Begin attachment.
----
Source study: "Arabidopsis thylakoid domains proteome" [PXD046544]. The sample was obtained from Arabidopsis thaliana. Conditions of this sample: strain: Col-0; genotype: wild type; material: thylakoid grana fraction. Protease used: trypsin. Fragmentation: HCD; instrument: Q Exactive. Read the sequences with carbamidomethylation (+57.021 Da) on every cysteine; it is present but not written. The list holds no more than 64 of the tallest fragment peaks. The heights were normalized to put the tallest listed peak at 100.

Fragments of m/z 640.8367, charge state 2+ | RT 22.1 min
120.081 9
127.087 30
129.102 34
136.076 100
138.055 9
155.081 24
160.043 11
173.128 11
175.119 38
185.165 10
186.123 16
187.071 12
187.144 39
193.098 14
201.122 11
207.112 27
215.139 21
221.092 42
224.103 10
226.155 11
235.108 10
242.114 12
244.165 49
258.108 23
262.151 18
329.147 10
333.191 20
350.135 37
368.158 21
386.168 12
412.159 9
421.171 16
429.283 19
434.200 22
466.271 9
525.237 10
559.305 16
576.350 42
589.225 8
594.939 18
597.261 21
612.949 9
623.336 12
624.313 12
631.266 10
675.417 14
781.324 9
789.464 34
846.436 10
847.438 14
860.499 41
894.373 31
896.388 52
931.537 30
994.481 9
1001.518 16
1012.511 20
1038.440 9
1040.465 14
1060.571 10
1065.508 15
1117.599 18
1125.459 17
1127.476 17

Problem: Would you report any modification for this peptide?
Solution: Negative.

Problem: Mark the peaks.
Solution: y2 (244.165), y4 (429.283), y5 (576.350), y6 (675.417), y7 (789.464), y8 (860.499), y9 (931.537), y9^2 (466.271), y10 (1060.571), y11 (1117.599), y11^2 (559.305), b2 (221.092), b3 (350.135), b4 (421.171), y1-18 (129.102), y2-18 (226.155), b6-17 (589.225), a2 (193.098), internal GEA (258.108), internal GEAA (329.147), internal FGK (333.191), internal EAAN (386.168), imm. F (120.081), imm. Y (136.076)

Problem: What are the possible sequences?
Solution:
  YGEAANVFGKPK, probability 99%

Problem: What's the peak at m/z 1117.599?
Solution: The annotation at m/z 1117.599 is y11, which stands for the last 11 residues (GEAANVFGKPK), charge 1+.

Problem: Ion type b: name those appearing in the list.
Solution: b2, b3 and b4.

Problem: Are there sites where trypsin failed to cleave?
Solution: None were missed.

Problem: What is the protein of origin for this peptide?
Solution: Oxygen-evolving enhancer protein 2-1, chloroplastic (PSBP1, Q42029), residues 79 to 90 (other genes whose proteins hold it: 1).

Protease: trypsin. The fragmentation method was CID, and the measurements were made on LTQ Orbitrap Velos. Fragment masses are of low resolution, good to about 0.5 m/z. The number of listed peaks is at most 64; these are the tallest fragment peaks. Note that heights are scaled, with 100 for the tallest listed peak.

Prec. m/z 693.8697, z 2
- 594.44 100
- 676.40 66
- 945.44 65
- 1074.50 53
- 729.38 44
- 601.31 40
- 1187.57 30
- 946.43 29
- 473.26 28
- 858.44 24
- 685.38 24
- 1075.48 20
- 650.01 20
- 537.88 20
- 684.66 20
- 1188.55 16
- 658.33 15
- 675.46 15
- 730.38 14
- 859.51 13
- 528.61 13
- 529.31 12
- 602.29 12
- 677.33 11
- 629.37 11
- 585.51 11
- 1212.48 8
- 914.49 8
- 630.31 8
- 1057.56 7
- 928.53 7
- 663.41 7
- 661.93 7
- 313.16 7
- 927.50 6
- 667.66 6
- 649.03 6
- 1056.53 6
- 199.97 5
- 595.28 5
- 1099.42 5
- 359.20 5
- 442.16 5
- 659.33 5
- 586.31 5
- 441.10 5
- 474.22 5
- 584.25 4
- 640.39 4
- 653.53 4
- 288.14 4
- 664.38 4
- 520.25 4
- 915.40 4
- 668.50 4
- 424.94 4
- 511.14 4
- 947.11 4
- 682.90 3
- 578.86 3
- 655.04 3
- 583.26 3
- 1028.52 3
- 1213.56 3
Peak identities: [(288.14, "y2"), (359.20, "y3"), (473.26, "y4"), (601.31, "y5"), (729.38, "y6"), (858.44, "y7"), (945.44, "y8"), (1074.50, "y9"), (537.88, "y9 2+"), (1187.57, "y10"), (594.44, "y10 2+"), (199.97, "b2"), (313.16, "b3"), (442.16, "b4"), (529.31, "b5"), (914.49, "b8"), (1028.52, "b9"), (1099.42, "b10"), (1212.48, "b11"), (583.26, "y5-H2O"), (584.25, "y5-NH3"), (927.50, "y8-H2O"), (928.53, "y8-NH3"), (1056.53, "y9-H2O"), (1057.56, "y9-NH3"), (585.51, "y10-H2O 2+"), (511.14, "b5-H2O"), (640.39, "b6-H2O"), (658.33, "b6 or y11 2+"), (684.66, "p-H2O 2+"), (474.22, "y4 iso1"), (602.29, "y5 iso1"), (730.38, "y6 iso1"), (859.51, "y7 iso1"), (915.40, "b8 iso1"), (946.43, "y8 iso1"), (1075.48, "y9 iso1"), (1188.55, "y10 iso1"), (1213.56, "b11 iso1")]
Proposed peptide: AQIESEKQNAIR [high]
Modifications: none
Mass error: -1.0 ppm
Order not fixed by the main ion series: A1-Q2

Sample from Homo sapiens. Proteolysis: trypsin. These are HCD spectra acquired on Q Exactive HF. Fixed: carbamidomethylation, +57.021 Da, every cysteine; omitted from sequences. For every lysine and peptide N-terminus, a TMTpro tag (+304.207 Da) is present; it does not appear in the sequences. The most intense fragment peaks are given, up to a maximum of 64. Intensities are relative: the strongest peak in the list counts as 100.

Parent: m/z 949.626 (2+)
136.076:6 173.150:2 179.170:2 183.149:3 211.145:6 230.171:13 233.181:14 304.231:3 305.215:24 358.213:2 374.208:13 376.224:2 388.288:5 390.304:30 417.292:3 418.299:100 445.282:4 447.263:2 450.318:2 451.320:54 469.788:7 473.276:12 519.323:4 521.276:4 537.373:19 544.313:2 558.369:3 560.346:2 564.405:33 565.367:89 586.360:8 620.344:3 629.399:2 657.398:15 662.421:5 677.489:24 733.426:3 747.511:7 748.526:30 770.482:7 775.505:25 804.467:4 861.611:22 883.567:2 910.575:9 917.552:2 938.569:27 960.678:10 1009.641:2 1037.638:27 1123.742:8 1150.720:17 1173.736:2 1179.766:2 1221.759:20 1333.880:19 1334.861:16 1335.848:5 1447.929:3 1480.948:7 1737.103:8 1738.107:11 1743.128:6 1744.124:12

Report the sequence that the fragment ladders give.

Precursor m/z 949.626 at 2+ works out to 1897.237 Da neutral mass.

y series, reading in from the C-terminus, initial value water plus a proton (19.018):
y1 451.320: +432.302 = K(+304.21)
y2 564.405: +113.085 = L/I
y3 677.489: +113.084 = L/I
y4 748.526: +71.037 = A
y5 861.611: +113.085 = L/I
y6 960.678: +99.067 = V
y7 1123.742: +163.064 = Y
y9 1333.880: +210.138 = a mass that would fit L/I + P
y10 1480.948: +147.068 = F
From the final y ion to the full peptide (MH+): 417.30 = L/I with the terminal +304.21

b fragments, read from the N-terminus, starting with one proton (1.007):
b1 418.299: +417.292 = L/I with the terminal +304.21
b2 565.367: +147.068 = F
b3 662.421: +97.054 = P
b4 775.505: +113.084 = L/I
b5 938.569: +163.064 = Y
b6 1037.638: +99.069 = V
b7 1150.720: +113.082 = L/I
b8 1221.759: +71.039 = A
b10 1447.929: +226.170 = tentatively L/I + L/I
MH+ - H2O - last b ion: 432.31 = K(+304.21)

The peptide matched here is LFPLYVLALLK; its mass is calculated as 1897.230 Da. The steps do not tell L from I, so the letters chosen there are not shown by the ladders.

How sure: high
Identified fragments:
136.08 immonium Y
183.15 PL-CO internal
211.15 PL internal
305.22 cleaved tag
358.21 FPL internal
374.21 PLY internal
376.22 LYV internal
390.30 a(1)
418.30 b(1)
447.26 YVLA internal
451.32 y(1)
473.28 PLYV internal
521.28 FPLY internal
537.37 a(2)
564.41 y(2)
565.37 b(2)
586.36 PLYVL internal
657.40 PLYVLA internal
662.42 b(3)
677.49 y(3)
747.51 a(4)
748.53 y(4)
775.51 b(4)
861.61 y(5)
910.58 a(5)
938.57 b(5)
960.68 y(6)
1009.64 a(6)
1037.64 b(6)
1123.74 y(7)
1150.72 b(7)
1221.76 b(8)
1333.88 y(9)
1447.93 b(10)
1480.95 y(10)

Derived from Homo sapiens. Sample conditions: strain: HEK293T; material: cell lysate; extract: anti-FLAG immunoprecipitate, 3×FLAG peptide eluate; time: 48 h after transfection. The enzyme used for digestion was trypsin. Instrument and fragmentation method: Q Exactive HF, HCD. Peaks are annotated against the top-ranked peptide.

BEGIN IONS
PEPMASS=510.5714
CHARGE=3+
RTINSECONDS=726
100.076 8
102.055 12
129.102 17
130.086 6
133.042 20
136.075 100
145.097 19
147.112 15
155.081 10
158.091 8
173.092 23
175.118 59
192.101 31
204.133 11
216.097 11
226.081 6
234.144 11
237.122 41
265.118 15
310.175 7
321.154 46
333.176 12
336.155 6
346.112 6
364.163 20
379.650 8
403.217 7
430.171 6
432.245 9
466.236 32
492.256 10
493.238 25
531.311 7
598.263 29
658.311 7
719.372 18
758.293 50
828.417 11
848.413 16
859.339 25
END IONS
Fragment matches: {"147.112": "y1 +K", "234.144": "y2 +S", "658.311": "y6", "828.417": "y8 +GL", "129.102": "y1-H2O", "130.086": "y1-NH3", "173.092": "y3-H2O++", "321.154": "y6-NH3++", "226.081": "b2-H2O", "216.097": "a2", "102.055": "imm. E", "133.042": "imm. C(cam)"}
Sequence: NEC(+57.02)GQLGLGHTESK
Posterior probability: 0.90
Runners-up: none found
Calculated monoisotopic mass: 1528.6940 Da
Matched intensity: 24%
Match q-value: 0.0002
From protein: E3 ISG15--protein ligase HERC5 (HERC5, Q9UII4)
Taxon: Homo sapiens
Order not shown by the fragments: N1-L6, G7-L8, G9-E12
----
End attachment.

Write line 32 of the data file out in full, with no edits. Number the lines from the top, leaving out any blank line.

386.168 12